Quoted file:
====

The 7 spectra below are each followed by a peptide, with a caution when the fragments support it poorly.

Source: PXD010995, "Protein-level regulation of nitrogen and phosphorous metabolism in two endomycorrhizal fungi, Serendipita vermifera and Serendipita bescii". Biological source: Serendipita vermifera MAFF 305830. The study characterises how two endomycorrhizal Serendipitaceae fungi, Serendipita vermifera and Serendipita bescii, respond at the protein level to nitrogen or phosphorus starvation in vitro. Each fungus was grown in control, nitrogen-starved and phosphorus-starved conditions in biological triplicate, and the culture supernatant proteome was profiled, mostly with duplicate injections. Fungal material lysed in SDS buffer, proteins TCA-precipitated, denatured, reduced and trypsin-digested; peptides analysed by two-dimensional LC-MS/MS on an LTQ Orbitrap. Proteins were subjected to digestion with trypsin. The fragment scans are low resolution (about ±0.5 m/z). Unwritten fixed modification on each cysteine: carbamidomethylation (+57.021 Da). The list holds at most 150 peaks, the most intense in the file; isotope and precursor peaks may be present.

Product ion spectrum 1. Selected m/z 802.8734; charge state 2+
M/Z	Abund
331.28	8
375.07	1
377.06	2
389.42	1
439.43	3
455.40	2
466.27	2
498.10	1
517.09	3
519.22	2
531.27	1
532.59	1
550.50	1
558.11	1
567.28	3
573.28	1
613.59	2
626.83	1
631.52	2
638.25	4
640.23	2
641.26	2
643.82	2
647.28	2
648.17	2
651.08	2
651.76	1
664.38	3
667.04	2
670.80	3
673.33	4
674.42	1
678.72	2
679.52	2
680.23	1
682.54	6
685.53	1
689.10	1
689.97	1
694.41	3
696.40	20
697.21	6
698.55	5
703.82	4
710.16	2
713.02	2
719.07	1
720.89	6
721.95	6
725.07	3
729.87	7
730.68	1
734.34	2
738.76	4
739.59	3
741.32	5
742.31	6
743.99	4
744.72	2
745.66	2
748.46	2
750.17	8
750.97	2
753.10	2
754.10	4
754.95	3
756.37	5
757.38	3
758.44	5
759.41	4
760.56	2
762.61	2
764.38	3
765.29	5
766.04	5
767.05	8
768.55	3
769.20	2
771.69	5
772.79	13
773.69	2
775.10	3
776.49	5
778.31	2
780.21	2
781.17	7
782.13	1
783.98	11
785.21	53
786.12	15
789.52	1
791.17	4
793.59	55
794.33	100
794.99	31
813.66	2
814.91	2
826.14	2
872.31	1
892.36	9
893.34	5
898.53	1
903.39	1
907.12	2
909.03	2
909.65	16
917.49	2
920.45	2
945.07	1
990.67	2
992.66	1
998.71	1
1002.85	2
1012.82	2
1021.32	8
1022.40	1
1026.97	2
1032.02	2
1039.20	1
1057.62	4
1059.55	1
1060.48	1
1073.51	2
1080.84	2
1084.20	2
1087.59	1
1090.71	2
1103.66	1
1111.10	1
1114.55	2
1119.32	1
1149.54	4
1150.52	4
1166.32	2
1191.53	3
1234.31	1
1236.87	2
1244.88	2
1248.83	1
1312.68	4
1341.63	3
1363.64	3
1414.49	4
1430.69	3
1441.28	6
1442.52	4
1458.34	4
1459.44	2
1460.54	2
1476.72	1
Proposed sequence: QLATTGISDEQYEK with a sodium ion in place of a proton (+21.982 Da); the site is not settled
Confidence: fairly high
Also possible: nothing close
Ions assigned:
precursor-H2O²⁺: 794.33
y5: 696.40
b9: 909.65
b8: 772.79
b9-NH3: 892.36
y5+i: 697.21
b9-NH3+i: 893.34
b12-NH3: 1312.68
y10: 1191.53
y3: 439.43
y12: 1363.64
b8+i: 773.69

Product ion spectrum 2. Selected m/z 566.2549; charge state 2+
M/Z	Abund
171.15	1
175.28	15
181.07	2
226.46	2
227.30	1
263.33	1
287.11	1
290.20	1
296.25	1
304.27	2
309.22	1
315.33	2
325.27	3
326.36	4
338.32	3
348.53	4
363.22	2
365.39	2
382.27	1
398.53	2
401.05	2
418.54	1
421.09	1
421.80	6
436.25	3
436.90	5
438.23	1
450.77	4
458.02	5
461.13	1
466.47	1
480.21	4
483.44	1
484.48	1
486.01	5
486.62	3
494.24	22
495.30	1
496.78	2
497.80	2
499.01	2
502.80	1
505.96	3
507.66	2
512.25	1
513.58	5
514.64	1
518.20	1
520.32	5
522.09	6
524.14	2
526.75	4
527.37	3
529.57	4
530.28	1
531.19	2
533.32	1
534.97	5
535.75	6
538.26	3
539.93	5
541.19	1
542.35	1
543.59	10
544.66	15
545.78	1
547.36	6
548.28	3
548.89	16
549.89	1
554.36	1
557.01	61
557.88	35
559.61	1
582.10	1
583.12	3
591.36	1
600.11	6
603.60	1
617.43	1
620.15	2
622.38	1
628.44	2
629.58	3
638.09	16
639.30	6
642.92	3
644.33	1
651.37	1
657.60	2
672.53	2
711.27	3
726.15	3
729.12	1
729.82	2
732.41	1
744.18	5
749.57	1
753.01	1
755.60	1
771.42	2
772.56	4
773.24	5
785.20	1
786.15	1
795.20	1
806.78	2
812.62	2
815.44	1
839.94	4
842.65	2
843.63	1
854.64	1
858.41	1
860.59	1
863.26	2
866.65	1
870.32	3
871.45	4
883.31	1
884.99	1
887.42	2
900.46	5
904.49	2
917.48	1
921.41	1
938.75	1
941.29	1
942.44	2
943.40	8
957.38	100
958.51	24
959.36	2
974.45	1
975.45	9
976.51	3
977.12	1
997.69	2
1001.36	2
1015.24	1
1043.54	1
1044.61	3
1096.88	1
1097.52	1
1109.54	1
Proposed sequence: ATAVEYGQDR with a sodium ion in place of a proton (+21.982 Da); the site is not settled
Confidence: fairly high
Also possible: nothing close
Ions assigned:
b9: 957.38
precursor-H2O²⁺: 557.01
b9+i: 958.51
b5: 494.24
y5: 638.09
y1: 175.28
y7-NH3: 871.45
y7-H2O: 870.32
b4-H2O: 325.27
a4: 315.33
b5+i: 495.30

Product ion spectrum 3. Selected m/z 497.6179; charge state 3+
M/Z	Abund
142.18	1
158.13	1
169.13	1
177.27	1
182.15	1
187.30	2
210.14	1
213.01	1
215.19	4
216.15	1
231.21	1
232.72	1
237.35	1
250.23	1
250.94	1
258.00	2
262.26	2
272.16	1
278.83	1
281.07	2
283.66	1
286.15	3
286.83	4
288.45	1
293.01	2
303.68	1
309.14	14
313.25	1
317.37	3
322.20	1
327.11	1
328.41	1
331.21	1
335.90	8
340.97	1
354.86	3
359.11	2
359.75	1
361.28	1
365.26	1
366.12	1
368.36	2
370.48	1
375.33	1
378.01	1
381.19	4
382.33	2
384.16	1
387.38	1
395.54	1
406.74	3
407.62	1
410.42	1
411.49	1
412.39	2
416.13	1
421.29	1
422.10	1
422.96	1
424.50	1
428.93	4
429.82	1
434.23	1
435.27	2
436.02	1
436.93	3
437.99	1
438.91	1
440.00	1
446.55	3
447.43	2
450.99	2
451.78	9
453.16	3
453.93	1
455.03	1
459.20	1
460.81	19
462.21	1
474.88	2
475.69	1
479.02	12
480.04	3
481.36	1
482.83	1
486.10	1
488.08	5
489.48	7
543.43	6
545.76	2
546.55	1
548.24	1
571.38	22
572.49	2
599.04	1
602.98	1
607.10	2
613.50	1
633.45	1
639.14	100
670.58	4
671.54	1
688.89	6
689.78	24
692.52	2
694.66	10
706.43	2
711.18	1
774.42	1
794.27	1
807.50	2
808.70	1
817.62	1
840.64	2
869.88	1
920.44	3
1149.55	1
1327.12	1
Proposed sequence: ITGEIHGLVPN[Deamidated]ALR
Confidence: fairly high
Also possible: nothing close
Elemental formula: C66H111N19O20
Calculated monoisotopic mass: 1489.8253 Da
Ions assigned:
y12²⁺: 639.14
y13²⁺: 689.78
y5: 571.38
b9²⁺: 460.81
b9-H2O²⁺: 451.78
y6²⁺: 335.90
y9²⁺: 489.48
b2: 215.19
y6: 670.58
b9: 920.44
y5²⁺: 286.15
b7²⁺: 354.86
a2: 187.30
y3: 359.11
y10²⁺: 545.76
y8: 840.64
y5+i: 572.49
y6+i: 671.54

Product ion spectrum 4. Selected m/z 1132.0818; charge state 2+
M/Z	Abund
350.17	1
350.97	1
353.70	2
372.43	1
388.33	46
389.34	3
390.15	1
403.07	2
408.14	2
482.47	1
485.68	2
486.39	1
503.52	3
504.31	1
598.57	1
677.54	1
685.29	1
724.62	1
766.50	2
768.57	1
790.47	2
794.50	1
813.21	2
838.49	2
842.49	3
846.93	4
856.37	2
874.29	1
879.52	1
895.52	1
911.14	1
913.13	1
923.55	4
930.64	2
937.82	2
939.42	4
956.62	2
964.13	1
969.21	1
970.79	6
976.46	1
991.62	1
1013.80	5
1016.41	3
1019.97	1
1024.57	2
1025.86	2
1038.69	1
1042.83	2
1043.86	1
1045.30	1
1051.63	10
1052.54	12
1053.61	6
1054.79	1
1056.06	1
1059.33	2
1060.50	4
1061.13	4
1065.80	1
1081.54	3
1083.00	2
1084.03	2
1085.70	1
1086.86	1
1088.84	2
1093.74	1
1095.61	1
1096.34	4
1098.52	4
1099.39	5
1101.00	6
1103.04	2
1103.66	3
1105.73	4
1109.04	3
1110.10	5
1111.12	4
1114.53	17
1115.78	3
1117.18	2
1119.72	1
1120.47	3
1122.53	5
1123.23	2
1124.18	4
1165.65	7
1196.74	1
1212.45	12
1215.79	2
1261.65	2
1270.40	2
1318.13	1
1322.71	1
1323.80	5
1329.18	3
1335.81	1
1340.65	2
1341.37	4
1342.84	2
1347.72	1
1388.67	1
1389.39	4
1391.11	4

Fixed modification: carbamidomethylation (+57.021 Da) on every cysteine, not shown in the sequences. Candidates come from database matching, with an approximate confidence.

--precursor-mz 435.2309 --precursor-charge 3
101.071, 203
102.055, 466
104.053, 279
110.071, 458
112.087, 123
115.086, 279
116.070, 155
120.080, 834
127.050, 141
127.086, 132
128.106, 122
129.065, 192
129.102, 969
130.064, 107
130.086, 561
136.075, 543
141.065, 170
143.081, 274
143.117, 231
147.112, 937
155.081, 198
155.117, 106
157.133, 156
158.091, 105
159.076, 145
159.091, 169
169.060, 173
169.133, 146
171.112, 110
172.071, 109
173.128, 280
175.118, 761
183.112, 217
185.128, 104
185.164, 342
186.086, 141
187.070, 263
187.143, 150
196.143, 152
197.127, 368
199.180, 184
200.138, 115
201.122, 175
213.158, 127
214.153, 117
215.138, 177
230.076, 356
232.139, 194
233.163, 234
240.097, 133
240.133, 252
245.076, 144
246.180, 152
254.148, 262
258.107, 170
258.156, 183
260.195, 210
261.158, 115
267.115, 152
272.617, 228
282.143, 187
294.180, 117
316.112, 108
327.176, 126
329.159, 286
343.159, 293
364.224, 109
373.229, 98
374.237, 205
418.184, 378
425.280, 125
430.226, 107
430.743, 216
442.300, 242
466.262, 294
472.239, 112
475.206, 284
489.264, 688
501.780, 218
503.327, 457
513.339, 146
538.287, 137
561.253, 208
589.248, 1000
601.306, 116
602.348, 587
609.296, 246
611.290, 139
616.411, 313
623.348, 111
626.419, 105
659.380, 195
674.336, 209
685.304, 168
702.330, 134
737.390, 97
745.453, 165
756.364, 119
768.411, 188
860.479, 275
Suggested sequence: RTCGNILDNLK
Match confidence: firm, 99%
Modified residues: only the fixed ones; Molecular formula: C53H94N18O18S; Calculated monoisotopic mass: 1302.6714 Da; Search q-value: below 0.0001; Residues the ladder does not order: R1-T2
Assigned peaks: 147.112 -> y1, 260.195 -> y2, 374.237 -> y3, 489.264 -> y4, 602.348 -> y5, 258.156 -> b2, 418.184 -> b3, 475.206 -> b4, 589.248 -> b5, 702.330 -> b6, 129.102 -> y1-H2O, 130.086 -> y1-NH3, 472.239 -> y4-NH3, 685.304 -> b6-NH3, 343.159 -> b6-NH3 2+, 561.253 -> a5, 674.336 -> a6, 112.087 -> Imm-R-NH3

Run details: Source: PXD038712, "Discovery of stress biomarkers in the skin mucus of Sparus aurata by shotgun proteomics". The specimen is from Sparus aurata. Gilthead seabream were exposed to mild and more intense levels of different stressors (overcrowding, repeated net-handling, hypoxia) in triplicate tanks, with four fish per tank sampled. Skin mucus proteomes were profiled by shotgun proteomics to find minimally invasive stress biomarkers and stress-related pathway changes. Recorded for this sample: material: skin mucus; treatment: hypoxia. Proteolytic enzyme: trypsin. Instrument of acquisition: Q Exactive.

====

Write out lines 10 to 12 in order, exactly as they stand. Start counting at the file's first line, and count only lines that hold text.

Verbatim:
455.40	2
466.27	2
498.10	1